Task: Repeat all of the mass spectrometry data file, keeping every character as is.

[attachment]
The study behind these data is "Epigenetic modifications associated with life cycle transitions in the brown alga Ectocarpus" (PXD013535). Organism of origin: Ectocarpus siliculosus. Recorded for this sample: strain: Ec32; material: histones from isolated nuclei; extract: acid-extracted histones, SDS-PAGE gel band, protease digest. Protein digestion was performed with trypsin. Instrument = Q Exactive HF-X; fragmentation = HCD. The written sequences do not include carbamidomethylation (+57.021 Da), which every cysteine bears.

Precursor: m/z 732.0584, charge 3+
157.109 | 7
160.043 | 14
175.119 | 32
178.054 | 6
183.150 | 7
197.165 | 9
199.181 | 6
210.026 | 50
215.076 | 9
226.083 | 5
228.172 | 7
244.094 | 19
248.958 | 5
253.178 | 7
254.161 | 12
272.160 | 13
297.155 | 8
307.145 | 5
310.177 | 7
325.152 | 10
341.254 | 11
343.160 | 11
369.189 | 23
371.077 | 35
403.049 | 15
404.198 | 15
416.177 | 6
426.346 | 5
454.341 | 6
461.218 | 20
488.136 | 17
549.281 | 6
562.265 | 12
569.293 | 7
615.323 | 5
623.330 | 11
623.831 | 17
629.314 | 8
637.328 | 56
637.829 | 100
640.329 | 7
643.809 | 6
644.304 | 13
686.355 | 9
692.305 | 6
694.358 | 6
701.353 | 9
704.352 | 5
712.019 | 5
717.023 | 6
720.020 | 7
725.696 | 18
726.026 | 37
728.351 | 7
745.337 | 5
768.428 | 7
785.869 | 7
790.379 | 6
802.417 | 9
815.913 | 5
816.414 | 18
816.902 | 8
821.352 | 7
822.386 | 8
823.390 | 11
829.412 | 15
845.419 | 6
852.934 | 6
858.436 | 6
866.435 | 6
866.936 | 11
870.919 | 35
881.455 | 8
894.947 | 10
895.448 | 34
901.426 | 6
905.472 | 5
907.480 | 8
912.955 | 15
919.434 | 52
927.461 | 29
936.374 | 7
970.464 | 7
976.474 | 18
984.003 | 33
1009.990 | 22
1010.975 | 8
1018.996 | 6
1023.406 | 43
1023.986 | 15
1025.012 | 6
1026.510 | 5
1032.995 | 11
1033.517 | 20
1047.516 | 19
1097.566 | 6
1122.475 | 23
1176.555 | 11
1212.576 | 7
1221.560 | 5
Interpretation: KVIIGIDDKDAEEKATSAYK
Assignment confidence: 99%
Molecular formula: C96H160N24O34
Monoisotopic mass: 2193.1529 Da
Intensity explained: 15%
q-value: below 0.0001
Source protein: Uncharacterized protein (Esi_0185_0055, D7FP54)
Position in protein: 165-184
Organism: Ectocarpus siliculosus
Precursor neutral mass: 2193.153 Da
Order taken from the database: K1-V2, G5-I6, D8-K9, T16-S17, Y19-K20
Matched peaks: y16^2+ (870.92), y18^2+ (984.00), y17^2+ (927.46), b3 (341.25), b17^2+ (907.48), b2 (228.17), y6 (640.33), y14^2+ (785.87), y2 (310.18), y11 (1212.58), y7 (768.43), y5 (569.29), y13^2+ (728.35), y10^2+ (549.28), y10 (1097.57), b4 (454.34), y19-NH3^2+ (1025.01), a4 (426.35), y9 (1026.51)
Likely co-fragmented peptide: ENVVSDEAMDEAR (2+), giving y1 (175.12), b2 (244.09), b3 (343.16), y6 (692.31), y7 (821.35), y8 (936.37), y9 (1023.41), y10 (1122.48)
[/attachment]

The study behind these data is "Epigenetic modifications associated with life cycle transitions in the brown alga Ectocarpus" (PXD013535). Organism of origin: Ectocarpus siliculosus. Recorded for this sample: strain: Ec32; material: histones from isolated nuclei; extract: acid-extracted histones, SDS-PAGE gel band, protease digest. Protein digestion was performed with trypsin. Instrument = Q Exactive HF-X; fragmentation = HCD. The written sequences do not include carbamidomethylation (+57.021 Da), which every cysteine bears.

Precursor: m/z 732.0584, charge 3+
157.109 | 7
160.043 | 14
175.119 | 32
178.054 | 6
183.150 | 7
197.165 | 9
199.181 | 6
210.026 | 50
215.076 | 9
226.083 | 5
228.172 | 7
244.094 | 19
248.958 | 5
253.178 | 7
254.161 | 12
272.160 | 13
297.155 | 8
307.145 | 5
310.177 | 7
325.152 | 10
341.254 | 11
343.160 | 11
369.189 | 23
371.077 | 35
403.049 | 15
404.198 | 15
416.177 | 6
426.346 | 5
454.341 | 6
461.218 | 20
488.136 | 17
549.281 | 6
562.265 | 12
569.293 | 7
615.323 | 5
623.330 | 11
623.831 | 17
629.314 | 8
637.328 | 56
637.829 | 100
640.329 | 7
643.809 | 6
644.304 | 13
686.355 | 9
692.305 | 6
694.358 | 6
701.353 | 9
704.352 | 5
712.019 | 5
717.023 | 6
720.020 | 7
725.696 | 18
726.026 | 37
728.351 | 7
745.337 | 5
768.428 | 7
785.869 | 7
790.379 | 6
802.417 | 9
815.913 | 5
816.414 | 18
816.902 | 8
821.352 | 7
822.386 | 8
823.390 | 11
829.412 | 15
845.419 | 6
852.934 | 6
858.436 | 6
866.435 | 6
866.936 | 11
870.919 | 35
881.455 | 8
894.947 | 10
895.448 | 34
901.426 | 6
905.472 | 5
907.480 | 8
912.955 | 15
919.434 | 52
927.461 | 29
936.374 | 7
970.464 | 7
976.474 | 18
984.003 | 33
1009.990 | 22
1010.975 | 8
1018.996 | 6
1023.406 | 43
1023.986 | 15
1025.012 | 6
1026.510 | 5
1032.995 | 11
1033.517 | 20
1047.516 | 19
1097.566 | 6
1122.475 | 23
1176.555 | 11
1212.576 | 7
1221.560 | 5
Interpretation: KVIIGIDDKDAEEKATSAYK
Assignment confidence: 99%
Molecular formula: C96H160N24O34
Monoisotopic mass: 2193.1529 Da
Intensity explained: 15%
q-value: below 0.0001
Source protein: Uncharacterized protein (Esi_0185_0055, D7FP54)
Position in protein: 165-184
Organism: Ectocarpus siliculosus
Precursor neutral mass: 2193.153 Da
Order taken from the database: K1-V2, G5-I6, D8-K9, T16-S17, Y19-K20
Matched peaks: y16^2+ (870.92), y18^2+ (984.00), y17^2+ (927.46), b3 (341.25), b17^2+ (907.48), b2 (228.17), y6 (640.33), y14^2+ (785.87), y2 (310.18), y11 (1212.58), y7 (768.43), y5 (569.29), y13^2+ (728.35), y10^2+ (549.28), y10 (1097.57), b4 (454.34), y19-NH3^2+ (1025.01), a4 (426.35), y9 (1026.51)
Likely co-fragmented peptide: ENVVSDEAMDEAR (2+), giving y1 (175.12), b2 (244.09), b3 (343.16), y6 (692.31), y7 (821.35), y8 (936.37), y9 (1023.41), y10 (1122.48)